But who really owned the Riviera? Truth be told, famous underworld figures Willie Moretti and Longie Zwillman had controlling interests in the club, and their contacts brought the best acts in America to the stage of the Riviera. Willie Moretti was a good friend of Frank Sinatra, and Sinatra made his famous comeback appearance at the Riviera September 1-15, 1953.
The singer in Francis Ford Coppola's The Godfather goes to The Godfather to get him out of his contract with a certain bandleader. Rumor has it that Willie Moretti went to Tommy Dorsey to get Frank Sinatra out of his restrictive contract with Dorsey in the early 1940s.
Moretti also was in charge of gambling in other areas, and he appeared famously at the televised Kefauver hearings in Washington. The hearings produced evidence that many Fort Lee housewives would rent telephone lines out of their houses or apartments to gangsters who would use the lines for illegal gambling.
Another famous Fort Lee resident and gangster was the head of Murder Inc., Albert Anastasia. Anastasia lived in a palatial mansion on the cliffs of the Palisades in the exclusive Palisades section of Fort Lee. Comedian Buddy Hackett moved into this house after Anastasia’s untimely death.
Prior to his death in a barber chair, Albert Anastasia had Willie Moretti killed on October 4, 1951, as Moretti had breakfast at Joe's Elbow Room Restaurant in nearby Cliffside Park, the present day site of Villa Amalfi Restaurant. You can see the famous photo of Moretti on the floor of the restaurant – the photo appeared in The Godfather.
Anastasia finally met his death on October 25, 1957 in the barber chair at the Park Sheraton Hotel in New York City. For a very funny take on Anastasia’s time in Fort Lee read the book Cutty One Rock by Fort Lee native and Poet Laureate Auggie Kleinzahler.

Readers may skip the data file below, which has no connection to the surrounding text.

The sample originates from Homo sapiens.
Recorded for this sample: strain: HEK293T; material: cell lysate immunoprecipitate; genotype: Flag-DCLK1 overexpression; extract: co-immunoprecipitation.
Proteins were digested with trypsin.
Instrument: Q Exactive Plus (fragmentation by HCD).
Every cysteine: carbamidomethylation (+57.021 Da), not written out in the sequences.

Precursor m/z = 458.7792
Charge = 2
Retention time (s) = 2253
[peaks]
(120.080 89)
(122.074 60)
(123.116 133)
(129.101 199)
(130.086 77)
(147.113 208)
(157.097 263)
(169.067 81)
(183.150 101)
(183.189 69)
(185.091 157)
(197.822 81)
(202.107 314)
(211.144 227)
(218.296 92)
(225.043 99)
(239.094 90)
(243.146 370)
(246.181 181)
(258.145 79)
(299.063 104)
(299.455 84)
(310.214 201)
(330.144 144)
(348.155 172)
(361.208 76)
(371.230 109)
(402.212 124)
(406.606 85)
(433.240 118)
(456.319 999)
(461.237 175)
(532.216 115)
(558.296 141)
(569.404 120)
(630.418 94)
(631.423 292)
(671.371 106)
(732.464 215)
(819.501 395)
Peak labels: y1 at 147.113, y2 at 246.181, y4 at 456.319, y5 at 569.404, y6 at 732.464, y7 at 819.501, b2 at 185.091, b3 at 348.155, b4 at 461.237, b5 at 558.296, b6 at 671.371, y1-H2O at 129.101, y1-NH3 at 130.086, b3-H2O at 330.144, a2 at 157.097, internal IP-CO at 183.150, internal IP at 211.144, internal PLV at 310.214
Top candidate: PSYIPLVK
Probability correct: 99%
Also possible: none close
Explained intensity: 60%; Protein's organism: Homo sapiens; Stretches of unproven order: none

Other names “connected” to Fort Lee are Joe Adonis (buried in Madonna Cemetery) and Tommy Eboli. Writer Mark Seal did a wonderful piece for Vanity Fair in 2009 that centered on a 1971 visit made to Eboli's brother Patsy’s Fort Lee home by the cast of the classic film “The Godfather”. They made this visit during the shooting of the film in nearby New York City.
The site of the new development in Fort Lee off Main Street, Redevelopment Area 5, celebrates a 40th anniversary of sorts next year. In 1974 an organized crime figure attempted to bribe then Fort Lee Mayor Burt Ross to get help with a zoning issue on the property in order to make way for massive development of the site. Burt went undercover for the FBI at risk of his life and can be seen in a photo wearing a bullet proof vest in Borough Hall.
So long before the fictional "Sopranos" came to New Jersey, Fort Lee had its own date with organized crime, a time of mobsters, and gambling, and nightclubs and stars in a small community atop the bluffs of the Palisades. Join us this Sunday for our Gangs of Fort Lee Historic Jitney Tour as we visit both the film sites and real sites in Fort Lee associated with organized crime. The tours are free but seating is first come first serve. Tour signups are from 9 AM to 11 AM on Sunday October 20th at the Fort Lee Film Commission table at the Fort Lee Farmer’s Market in the plaza of the Jack Alter Community Center at 1355 Inwood Terrace. Tours run on the hour from 11 AM to 2 PM. For further info visit www.fortleefilm.org or www.fortleenj.org or call the Fort Lee Film Commission at (201) 693-2763. Don’t miss this tour cause that’s an offer you can’t refuse.